We purchased our first parent-mobile in July 2007: a white Subaru Forester. It's a practical car — some call it a chick car. It's safe, efficient, durable and handles well through all seasons, especially winter. We purchased it when we had our first child, and it's performed well through our second. We'll hold onto our Forester, because it's a good car and has low mileage. However, with two child car seats and endless gear for even small road trips, limited seating and cargo capacity are becoming big issues.
I hate to admit it, but we're the prime demographic and life stage. We've talked just a little about a minivan.
With our interest and lifestyle in a lukewarm shopping mode, I've become aware of minivan manufacturers' recent marketing campaigns that attempt to reposition the dorky parent-mobile as cool. Most notable is Toyota's Swagger Wagon campaign for its Sienna minivan. The company launched a website and series of videos featuring a rapping suburban mother and father who are in love with themselves and their minivan…and then their kids. Minivan manufacturers are resorting to all sorts of similar stunts to inject some excitement and coolness into this otherwise sleepy vehicle category.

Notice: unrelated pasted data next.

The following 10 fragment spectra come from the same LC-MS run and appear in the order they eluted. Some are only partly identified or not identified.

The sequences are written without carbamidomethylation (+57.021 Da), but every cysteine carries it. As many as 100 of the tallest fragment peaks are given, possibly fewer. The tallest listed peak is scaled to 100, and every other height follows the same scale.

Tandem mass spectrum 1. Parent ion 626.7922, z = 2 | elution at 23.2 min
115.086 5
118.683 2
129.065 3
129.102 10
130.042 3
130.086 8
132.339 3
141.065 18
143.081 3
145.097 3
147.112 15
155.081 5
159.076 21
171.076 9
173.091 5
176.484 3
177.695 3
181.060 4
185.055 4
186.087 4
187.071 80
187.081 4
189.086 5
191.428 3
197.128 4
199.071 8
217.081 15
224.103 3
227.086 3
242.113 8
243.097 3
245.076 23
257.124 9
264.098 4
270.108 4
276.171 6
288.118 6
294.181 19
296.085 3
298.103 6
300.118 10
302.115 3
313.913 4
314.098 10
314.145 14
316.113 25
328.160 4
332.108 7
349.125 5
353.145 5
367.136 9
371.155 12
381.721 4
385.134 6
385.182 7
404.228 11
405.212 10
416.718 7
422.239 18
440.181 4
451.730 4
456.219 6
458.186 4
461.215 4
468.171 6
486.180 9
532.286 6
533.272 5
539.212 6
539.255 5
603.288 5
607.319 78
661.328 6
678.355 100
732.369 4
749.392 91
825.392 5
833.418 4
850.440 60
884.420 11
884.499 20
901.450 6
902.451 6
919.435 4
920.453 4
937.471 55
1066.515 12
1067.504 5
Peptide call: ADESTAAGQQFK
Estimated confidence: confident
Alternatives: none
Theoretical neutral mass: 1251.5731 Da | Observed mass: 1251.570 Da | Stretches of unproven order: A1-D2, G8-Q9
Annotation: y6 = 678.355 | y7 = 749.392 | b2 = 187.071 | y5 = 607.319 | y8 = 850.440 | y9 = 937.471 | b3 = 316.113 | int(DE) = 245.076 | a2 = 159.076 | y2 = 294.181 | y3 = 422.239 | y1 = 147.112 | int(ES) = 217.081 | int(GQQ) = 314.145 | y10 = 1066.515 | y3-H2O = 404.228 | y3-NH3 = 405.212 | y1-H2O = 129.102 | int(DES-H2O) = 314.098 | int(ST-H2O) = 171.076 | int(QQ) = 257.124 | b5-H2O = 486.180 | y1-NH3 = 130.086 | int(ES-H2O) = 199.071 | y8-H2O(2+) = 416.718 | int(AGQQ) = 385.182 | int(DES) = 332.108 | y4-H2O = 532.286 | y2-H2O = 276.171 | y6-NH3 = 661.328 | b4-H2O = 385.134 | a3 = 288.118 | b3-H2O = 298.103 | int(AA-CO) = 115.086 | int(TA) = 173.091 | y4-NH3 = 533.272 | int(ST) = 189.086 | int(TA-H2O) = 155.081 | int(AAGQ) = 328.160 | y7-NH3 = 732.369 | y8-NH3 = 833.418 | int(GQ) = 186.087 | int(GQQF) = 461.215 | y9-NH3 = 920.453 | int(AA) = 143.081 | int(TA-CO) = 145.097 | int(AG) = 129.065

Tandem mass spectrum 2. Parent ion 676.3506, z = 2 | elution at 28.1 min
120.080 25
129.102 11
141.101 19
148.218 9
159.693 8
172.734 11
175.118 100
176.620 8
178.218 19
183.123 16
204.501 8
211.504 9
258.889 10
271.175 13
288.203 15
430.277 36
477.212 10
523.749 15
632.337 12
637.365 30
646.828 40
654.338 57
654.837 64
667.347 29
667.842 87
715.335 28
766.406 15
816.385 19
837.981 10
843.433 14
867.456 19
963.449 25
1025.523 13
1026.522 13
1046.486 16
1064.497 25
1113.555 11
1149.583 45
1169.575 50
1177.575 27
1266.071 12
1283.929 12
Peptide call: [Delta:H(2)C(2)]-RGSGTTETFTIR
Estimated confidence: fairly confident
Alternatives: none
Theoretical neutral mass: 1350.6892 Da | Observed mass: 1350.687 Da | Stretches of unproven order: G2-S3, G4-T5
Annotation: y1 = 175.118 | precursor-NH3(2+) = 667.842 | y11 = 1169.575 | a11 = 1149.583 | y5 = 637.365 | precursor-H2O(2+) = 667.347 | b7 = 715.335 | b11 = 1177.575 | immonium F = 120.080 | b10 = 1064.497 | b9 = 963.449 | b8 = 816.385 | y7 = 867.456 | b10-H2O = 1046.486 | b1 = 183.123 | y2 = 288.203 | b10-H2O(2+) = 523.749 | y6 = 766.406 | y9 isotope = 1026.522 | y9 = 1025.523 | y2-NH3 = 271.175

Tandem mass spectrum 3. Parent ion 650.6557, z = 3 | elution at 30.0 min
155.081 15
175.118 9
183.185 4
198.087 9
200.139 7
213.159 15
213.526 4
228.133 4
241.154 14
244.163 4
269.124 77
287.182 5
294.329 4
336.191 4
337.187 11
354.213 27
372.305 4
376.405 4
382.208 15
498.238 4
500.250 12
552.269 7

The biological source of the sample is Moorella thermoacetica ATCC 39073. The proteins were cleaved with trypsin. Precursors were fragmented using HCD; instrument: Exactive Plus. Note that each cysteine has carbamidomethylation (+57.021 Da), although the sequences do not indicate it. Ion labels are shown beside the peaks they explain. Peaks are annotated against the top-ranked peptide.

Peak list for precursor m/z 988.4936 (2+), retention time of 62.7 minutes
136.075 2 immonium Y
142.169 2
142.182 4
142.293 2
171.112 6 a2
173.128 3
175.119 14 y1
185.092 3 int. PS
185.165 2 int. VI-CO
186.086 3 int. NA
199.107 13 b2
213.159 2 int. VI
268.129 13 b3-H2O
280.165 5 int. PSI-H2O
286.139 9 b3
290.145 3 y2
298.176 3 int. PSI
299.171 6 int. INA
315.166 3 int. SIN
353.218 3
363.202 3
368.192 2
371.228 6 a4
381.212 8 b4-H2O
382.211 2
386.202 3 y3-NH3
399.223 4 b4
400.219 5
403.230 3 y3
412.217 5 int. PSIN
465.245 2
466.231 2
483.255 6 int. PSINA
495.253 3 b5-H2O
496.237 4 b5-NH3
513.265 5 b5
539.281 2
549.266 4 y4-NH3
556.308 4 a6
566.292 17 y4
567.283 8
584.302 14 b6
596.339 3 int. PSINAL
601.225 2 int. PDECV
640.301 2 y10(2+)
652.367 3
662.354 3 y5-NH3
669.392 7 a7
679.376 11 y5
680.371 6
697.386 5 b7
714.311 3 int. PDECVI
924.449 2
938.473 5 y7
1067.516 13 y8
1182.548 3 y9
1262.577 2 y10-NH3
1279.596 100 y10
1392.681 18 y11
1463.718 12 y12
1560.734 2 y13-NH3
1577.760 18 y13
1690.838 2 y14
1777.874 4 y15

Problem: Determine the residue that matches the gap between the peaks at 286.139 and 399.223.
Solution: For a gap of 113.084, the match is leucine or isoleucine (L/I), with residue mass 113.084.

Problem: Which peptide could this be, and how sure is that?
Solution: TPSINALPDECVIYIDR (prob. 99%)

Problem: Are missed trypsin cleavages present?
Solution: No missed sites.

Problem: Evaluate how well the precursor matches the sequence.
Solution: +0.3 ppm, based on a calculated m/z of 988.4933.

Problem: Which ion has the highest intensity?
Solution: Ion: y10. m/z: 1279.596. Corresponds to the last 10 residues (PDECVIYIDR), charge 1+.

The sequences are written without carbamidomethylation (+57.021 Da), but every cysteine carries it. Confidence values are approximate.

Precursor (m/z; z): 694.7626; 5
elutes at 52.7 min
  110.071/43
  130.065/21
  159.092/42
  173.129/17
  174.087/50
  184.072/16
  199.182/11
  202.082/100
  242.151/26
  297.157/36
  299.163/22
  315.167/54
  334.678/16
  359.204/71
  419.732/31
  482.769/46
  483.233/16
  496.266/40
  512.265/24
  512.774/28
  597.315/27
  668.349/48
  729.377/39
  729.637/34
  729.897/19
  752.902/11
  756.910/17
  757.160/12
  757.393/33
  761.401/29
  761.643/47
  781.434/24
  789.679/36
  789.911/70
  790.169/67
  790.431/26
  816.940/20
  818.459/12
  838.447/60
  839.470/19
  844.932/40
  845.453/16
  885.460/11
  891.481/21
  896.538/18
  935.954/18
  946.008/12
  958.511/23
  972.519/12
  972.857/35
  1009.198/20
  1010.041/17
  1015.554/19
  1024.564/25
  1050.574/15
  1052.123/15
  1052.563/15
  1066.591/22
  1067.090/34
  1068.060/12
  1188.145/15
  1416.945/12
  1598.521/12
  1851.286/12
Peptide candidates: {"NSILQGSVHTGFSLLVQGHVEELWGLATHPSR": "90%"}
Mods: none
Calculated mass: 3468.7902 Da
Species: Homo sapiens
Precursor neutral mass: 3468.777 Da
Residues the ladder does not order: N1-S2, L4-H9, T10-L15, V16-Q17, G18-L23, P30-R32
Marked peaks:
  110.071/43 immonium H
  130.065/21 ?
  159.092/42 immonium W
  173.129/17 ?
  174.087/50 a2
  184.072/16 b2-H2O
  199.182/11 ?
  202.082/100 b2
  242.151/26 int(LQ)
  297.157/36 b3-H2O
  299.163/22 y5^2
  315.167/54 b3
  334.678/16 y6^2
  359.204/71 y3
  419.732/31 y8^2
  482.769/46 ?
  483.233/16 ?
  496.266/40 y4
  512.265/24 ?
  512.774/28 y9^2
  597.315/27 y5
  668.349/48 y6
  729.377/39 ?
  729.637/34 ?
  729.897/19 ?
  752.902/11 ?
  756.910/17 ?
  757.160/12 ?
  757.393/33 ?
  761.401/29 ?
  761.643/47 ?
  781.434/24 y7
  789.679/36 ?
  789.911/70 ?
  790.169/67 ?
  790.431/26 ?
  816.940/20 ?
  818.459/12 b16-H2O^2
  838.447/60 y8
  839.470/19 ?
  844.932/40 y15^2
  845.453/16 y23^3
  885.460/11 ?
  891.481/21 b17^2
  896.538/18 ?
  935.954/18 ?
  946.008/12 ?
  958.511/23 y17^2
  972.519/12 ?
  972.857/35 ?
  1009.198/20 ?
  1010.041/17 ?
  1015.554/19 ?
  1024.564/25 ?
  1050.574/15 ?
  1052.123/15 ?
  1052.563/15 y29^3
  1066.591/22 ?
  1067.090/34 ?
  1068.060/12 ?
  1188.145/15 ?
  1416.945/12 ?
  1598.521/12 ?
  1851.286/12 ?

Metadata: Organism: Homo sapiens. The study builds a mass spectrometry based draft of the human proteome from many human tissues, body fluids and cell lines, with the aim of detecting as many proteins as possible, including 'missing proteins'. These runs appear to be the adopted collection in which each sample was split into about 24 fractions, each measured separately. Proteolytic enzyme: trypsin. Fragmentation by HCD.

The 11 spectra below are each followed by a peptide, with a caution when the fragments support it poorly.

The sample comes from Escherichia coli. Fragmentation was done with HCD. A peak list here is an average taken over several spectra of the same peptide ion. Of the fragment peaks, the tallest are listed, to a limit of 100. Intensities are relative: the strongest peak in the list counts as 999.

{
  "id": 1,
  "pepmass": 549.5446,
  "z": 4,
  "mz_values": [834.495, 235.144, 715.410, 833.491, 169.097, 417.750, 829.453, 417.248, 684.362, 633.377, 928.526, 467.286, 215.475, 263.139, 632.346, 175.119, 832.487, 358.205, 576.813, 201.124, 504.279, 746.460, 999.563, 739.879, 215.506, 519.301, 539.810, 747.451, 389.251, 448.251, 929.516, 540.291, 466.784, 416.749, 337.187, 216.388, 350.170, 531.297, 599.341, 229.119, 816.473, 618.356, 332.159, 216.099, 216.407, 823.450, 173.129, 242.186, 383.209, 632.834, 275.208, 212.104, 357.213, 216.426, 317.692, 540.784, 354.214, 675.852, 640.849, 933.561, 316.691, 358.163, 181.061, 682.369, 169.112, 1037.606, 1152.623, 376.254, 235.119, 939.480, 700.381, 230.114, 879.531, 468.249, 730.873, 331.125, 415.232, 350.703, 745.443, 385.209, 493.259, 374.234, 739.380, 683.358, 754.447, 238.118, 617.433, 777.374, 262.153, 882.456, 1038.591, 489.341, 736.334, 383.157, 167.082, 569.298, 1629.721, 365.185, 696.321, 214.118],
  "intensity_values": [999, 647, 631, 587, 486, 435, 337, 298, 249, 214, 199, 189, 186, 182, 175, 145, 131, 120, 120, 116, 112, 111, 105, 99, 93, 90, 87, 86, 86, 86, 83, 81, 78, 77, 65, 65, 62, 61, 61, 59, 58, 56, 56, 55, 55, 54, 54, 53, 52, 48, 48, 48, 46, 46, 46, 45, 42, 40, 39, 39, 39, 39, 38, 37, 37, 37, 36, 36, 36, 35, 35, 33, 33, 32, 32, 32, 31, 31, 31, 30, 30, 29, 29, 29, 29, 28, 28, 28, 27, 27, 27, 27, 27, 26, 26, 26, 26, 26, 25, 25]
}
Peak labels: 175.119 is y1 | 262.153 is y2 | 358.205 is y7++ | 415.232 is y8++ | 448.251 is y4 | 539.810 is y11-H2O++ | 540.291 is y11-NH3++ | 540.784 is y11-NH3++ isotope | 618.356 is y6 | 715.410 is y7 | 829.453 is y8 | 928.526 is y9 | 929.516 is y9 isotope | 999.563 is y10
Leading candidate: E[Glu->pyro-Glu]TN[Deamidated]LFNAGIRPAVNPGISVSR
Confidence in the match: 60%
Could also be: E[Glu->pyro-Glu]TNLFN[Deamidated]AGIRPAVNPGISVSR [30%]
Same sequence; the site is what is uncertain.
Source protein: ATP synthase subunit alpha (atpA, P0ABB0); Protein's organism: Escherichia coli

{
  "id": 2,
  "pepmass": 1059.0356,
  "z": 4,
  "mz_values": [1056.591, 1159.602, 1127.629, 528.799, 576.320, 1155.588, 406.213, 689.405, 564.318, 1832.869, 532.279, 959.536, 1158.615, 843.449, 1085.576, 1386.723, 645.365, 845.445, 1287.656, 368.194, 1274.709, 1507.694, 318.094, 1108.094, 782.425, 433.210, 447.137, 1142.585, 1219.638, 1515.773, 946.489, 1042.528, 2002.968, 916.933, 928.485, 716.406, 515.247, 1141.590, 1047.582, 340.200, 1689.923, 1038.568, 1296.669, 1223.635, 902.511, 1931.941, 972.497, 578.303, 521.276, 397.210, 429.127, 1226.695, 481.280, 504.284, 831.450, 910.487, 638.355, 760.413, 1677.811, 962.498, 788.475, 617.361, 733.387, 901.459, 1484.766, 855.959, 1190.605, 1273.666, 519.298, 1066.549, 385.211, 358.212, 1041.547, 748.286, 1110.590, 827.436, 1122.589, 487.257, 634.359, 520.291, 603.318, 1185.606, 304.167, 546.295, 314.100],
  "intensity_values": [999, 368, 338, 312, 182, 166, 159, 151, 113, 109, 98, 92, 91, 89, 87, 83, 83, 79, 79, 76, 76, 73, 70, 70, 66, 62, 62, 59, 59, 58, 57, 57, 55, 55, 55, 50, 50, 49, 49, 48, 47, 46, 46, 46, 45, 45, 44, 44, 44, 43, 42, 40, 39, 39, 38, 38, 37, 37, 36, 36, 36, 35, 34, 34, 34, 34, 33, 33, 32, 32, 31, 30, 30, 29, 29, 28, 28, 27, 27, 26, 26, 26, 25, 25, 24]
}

But we need fewer advertising stunts and more beef. Minivans, while practical, have become more luxurious with features like modular seating, nicer sound systems, multiple viewing monitors, coolers and food compartments, leather seating, slightly larger engines and remote-control sliding doors. But they're still boring and conservative. My good friend claims the Honda Odyssey won him over when his toddler proclaimed the cockpit looked like a spaceship. That's fine, but he still drives – as my wife calls them — a loser cruiser.
Minivan Design Transformation
We need a transformation in minivan design. A really cool minivan would have edgy styling — inspired by the aftermarket and customization specialists from Pimp My Ride (like they did with this 1998 Plymouth Voyager). A cool minivan would have accessible, modular components to customize your family transporter (like the Scion and BMW Mini car lines do). Think retro grills, window graphics, spoilers and wings, spinning rims, and lowrider suspensions. In addition, minivans should take a page from Airstream, which has packed some of the most clever amenities into its portfolio of retro-style RVs.
Until then, any vehicle suggestions? We're not SUV people.